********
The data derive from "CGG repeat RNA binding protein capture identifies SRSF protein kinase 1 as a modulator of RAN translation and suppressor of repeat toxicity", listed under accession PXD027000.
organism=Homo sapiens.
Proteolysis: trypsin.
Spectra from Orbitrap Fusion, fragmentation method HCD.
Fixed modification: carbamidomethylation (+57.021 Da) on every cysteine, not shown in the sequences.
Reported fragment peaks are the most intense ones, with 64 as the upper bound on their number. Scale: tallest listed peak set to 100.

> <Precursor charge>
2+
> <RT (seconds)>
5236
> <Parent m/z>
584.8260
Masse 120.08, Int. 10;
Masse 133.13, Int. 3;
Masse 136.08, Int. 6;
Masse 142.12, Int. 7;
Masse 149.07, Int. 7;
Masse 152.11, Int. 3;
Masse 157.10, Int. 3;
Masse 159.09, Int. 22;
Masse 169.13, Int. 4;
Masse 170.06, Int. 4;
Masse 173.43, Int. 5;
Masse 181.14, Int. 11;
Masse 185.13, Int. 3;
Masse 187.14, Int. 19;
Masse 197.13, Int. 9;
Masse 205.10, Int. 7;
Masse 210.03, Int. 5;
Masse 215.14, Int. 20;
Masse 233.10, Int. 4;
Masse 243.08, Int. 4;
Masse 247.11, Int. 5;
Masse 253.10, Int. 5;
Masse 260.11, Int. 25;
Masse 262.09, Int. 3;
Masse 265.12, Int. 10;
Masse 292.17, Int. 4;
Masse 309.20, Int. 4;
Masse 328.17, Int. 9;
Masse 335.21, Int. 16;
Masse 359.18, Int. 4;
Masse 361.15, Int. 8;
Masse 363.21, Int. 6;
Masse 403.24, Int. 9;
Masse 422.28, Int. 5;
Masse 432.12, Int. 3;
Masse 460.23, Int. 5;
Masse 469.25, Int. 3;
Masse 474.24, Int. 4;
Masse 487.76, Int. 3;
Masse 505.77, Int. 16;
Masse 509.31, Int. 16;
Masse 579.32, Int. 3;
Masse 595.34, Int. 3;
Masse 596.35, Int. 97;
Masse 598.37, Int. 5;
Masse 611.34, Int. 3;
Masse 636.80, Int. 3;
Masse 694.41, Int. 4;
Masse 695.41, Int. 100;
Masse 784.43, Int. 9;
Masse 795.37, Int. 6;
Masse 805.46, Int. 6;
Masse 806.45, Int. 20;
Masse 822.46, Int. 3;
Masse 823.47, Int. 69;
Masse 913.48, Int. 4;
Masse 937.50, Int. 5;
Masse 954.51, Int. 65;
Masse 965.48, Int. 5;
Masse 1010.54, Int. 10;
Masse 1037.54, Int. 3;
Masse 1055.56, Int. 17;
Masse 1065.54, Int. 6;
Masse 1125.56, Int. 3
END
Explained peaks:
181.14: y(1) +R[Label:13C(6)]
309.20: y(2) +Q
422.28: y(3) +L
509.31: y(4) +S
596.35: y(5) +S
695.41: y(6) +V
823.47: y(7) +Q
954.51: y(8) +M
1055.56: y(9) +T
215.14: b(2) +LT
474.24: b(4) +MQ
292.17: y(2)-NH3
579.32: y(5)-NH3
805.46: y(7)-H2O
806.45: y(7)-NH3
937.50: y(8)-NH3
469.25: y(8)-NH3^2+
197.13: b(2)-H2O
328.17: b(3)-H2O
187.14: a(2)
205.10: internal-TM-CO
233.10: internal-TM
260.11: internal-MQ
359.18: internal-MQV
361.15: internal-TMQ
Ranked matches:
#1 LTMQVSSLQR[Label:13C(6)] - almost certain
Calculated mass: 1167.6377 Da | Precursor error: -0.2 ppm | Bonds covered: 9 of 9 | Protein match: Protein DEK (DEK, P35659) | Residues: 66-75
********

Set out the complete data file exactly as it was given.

The data derive from "CGG repeat RNA binding protein capture identifies SRSF protein kinase 1 as a modulator of RAN translation and suppressor of repeat toxicity", listed under accession PXD027000.
organism=Homo sapiens.
Proteolysis: trypsin.
Spectra from Orbitrap Fusion, fragmentation method HCD.
Fixed modification: carbamidomethylation (+57.021 Da) on every cysteine, not shown in the sequences.
Reported fragment peaks are the most intense ones, with 64 as the upper bound on their number. Scale: tallest listed peak set to 100.

> <Precursor charge>
2+
> <RT (seconds)>
5236
> <Parent m/z>
584.8260
Masse 120.08, Int. 10;
Masse 133.13, Int. 3;
Masse 136.08, Int. 6;
Masse 142.12, Int. 7;
Masse 149.07, Int. 7;
Masse 152.11, Int. 3;
Masse 157.10, Int. 3;
Masse 159.09, Int. 22;
Masse 169.13, Int. 4;
Masse 170.06, Int. 4;
Masse 173.43, Int. 5;
Masse 181.14, Int. 11;
Masse 185.13, Int. 3;
Masse 187.14, Int. 19;
Masse 197.13, Int. 9;
Masse 205.10, Int. 7;
Masse 210.03, Int. 5;
Masse 215.14, Int. 20;
Masse 233.10, Int. 4;
Masse 243.08, Int. 4;
Masse 247.11, Int. 5;
Masse 253.10, Int. 5;
Masse 260.11, Int. 25;
Masse 262.09, Int. 3;
Masse 265.12, Int. 10;
Masse 292.17, Int. 4;
Masse 309.20, Int. 4;
Masse 328.17, Int. 9;
Masse 335.21, Int. 16;
Masse 359.18, Int. 4;
Masse 361.15, Int. 8;
Masse 363.21, Int. 6;
Masse 403.24, Int. 9;
Masse 422.28, Int. 5;
Masse 432.12, Int. 3;
Masse 460.23, Int. 5;
Masse 469.25, Int. 3;
Masse 474.24, Int. 4;
Masse 487.76, Int. 3;
Masse 505.77, Int. 16;
Masse 509.31, Int. 16;
Masse 579.32, Int. 3;
Masse 595.34, Int. 3;
Masse 596.35, Int. 97;
Masse 598.37, Int. 5;
Masse 611.34, Int. 3;
Masse 636.80, Int. 3;
Masse 694.41, Int. 4;
Masse 695.41, Int. 100;
Masse 784.43, Int. 9;
Masse 795.37, Int. 6;
Masse 805.46, Int. 6;
Masse 806.45, Int. 20;
Masse 822.46, Int. 3;
Masse 823.47, Int. 69;
Masse 913.48, Int. 4;
Masse 937.50, Int. 5;
Masse 954.51, Int. 65;
Masse 965.48, Int. 5;
Masse 1010.54, Int. 10;
Masse 1037.54, Int. 3;
Masse 1055.56, Int. 17;
Masse 1065.54, Int. 6;
Masse 1125.56, Int. 3
END
Explained peaks:
181.14: y(1) +R[Label:13C(6)]
309.20: y(2) +Q
422.28: y(3) +L
509.31: y(4) +S
596.35: y(5) +S
695.41: y(6) +V
823.47: y(7) +Q
954.51: y(8) +M
1055.56: y(9) +T
215.14: b(2) +LT
474.24: b(4) +MQ
292.17: y(2)-NH3
579.32: y(5)-NH3
805.46: y(7)-H2O
806.45: y(7)-NH3
937.50: y(8)-NH3
469.25: y(8)-NH3^2+
197.13: b(2)-H2O
328.17: b(3)-H2O
187.14: a(2)
205.10: internal-TM-CO
233.10: internal-TM
260.11: internal-MQ
359.18: internal-MQV
361.15: internal-TMQ
Ranked matches:
#1 LTMQVSSLQR[Label:13C(6)] - almost certain
Calculated mass: 1167.6377 Da | Precursor error: -0.2 ppm | Bonds covered: 9 of 9 | Protein match: Protein DEK (DEK, P35659) | Residues: 66-75